Monday, January 16, 2017

Leading the blind...

I have noticed the currently younger generation has that the older generation didn't. No it's not faster downloading porn. It's arrogance and ignorance.

I'm not saying it didn't exist in magic in the old days but it seems to be running more and more rampant. A lot of people know everything about nothing.

There is an article I read called "The Death of Expertise". I don't entirely disagree with it. There are far too many people who are experts on subjects they barely understand. It's like watching a leper give skin care tips.


Like the leper said to the prostitute...

What's worse is the rampant passing of information by the uninformed. We have amateurs teaching amateurs. People who don't know things teaching people who want to know things. It's breeding a new crop of, and I use the term lightly, magicians who can't perform. They can only create "new" magic that looks good on camera. They then go out and teach their wondrous miracle to people who don't know better and thus infecting the entire hive with misinformation. It's a never ending cycle.


Artists rendering of an upcoming magic convention in 2017

If you find yourself reading this and getting angry, you might be one of the ones who needs to take a step back and realize you could learn a thing or two. Put down your camera and cards and go learn how to actually perform in front of real people before you tell someone else how to do it poorly.

"It's better to know 4 things really well than 100 things badly" - Tom Mullica

   

Sunday, December 25, 2016

Colorblind as a bat...

Can you remember a time before Sharpies? I mean, the company has existed since the 60s but they didn't really take off until the 90s for magic. I got my first (and only) Sharpie thru bill in 1997. It was basic black. However since then a myrid of basic and exotic colors have come out. Some guys have built an entire career using them...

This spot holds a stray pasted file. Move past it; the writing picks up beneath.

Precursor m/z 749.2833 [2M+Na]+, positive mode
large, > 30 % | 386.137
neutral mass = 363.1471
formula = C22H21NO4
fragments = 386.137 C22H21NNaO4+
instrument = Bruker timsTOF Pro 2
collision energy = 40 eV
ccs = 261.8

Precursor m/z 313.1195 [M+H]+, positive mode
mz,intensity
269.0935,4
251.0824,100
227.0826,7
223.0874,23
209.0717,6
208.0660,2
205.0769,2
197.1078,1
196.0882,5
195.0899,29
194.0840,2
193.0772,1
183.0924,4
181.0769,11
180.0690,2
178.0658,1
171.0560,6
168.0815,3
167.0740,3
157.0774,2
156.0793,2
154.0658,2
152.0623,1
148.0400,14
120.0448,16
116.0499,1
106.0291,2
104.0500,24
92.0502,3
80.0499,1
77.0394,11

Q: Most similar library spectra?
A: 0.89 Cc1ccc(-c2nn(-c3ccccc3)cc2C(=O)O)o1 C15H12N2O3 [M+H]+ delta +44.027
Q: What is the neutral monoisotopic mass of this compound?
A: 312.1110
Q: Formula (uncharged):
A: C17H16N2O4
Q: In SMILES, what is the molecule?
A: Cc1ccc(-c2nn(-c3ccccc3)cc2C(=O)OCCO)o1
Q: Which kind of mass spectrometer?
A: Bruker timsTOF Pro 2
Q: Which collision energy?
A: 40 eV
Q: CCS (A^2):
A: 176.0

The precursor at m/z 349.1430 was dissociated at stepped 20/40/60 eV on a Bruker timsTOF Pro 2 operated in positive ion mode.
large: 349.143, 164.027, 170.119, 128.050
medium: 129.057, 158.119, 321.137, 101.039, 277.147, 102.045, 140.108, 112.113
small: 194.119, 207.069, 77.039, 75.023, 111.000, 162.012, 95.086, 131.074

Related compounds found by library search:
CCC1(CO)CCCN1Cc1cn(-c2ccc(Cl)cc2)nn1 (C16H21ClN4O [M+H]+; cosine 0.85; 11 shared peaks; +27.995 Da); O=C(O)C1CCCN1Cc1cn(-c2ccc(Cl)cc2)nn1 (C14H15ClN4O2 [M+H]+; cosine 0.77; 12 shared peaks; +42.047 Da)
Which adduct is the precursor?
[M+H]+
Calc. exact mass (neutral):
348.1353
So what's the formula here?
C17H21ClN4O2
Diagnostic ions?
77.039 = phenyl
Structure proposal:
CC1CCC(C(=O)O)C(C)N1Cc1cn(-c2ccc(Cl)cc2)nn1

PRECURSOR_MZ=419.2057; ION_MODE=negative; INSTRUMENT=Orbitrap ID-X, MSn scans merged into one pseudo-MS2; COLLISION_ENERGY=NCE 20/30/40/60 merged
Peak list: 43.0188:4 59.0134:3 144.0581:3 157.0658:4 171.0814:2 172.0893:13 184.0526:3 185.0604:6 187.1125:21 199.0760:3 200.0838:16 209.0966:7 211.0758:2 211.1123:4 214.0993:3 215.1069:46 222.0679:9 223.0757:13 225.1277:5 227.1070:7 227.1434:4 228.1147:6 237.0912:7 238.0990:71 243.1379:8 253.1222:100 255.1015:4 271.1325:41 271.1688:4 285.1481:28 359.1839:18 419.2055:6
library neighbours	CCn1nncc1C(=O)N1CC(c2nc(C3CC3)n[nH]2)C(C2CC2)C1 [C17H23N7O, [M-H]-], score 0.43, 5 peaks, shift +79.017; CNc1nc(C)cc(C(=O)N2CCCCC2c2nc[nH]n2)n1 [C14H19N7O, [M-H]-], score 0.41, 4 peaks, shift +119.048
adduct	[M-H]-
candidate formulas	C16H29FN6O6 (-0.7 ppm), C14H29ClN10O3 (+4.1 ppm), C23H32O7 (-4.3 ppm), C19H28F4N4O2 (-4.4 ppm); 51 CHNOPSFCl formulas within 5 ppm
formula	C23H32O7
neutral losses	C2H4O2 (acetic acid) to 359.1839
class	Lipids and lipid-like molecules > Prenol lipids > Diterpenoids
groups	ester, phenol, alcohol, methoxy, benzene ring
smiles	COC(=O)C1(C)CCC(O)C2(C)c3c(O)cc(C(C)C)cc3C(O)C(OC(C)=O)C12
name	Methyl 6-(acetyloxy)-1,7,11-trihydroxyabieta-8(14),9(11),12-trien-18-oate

Maybe these will distract you from my Ramsey Subtlety?

Color Match

If you have been performing for 20 years or 20 days, you have likely had someone sign something. If you are in the USA it was with a Sharpie. My questions is this: Was it the right color for the job?

Believe it or not, there are certain colors that you SHOULD be using when you have items signed. I'm not some marker racist, but color does matter.
 
  • Blue: This color is our preferred go to for playing cards. Black and red just blend in and if it's a free choice it's a crap shoot. Blue will pop against any color, even court cards. 
  • Red: Don't you EVER have an American bill signed with a black marker. It is impossible to see even from up close. Red is the way to go. It can be seen from a very far distance and gives you instant recognition.
  • Black: For everything else. Black is good for things like balloons, coins, or other things with a good contrast.

Size DOES Matter